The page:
It’s a wonderful experience to bring a new best friend to their forever home. To make it a success for everyone, it is important for us to understand the best way to feed their new family member. The following guidelines will help to make this transition easy for both you and your pet. Congratulations on your new dog!
Questions to ask before adopting
Ask about the current diet being fed to the pet. If it is a high quality and appropriate food, you may continue feeding the same diet so that no transition is needed. If the pet has a medical condition or food sensitivity that requires a special diet, it may already be eating an appropriate food. If this is the case, a diet change is not generally recommended. “It is also important to ask about any medical records that may exist on your new pet. This can help you get off to the right start with your new family member” says Dr. Elizabeth Shines.
When your dog is ready to come home
Decide where to put the food and water bowls and show your new dog upon arrival to the house. Make sure that the water dish is always full of fresh water and available at all times. “Stainless steel and ceramic bowls without paint on the inside are a safe choice,” Elizabeth Shines, DVM notes. They are typically easier to clean and they won’t absorb odors. It is also important to try to feed your pet twice daily and at the same time each day. For young small breed puppies their exact feeding schedule should be discussed with their veterinarian.”If you have other pets, you may choose to feed the new pet separately until all the pets are acclimated to each other and you can be sure that no bullying is taking place. Some dogs can have aggression issues surrounding food and thus should not be left unsupervised with other pets while food is present. When it comes to training, pet specific treats, affection and toys are all good rewards. Each dog is unique and may respond best to one type of reward. Experiment with different types of reward to learn what works best for your pet. Avoid feeding human food as a treat as it often has too many calories. Dental chew toys are a great distraction, they keep your dog busy and support their oral health And last, but not least -- make sure to take your new pet out to a designated area to use the bathroom on a frequent basis until they are fully housebroken. Getting new pets on a routine quickly will often aide in the housebreaking process.
Switching to a new diet
If you plan to switch up your new dog’s meal plan, use a gradual transition. Introduce the new food over four days by mixing it with your dog’s previous diet. Try to begin with a proportion of about 25 percent new food to 75 percent previous food, this will help your new family member to slowly adjust to new smells and tastes. Then, gradually increase the amount of new food and decrease the amount of old food. This will help to avoid side effects such as vomiting and diarrhea which can occur any time a new food is used. If your dog seems to be adversely affected by the new diet, please consult a veterinarian as dietary intolerance, other health conditions, or the need for a slower transition could be the cause Stick to the same meal times each day, feed your pup in the same area and by using the same bowl. If your dog tends to be finicky about new foods, they may be more difficult to transition to a new diet. Some things that can help to make the diet change easier can be to institute a slower and more gradual diet change, hand feeding the new food, and encouraging the pet to try the new diet by using a pleasant tone of voice and offering affection. With holding treats may also help until the new diet is accepted. If switching from moist food to dry food, adding a bit of warm water may help to make it more appealing. Make sure to discard any uneaten portion of the moistened dry food after 20 minutes to prevent spoilage. Once the dog has become accustomed to that, gradually reduce the amount of water added.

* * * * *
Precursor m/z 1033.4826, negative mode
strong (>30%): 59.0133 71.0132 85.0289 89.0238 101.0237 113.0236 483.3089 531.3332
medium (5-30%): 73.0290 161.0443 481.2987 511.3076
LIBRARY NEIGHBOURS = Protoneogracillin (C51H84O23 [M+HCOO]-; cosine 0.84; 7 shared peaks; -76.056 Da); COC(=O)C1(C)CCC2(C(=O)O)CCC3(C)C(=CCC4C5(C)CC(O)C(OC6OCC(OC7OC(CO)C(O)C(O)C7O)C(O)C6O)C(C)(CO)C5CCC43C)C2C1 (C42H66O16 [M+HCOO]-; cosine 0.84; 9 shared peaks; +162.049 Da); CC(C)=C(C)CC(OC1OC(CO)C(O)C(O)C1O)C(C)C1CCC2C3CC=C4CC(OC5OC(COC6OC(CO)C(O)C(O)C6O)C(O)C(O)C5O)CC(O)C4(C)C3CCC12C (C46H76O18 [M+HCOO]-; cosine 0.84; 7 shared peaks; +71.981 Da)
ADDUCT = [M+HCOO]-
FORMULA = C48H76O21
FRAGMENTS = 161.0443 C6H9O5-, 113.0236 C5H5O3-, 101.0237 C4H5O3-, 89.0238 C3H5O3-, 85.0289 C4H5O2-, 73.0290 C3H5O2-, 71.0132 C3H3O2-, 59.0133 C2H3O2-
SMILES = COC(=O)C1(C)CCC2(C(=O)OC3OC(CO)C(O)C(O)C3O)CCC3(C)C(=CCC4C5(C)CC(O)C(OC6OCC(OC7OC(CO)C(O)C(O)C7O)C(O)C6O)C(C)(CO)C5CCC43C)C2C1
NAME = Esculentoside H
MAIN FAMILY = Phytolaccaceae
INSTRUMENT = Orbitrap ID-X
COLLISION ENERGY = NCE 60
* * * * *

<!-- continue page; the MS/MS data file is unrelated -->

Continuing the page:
Why feed your dog a breed-specific diet
No two dogs are alike and differences might be characteristics of the dog’s breed. Different dog breeds are not only unique in their physical traits or in the way they behave, but also when it comes to nutritional needs.Some present higher energy requirements, while others will gain weight more easily. A few are known for their long silky coats, while others are dense, waterproof furry friends. The biggest benefit of feeding your pet a breed-specific formula customized to support bone and joint health, muzzle structure and eating habits, digestive sensitivities or coat attributes is that it addresses the individual needs of the dog, from the kibble shape to the nutrient profile. These diets help to ensure optimum health specific to the breed of the dog. Benefits of different kibble shapes.The shape of the muzzle can greatly affect how pets eat. Some breeds like the Bulldog have a short muzzle, with an under bite and heavy lips. This is in stark contrast to the long, thin, tight lipped muzzle of a Collie. The anatomy influences how each breed picks up their food and even how it chews. An adjusted kibble shape and size helps to ensure that pets with unique facial shapes are able to easily grasp and chew the kibble.Here are a few popular dog breeds and some specific dietary needs of the breed: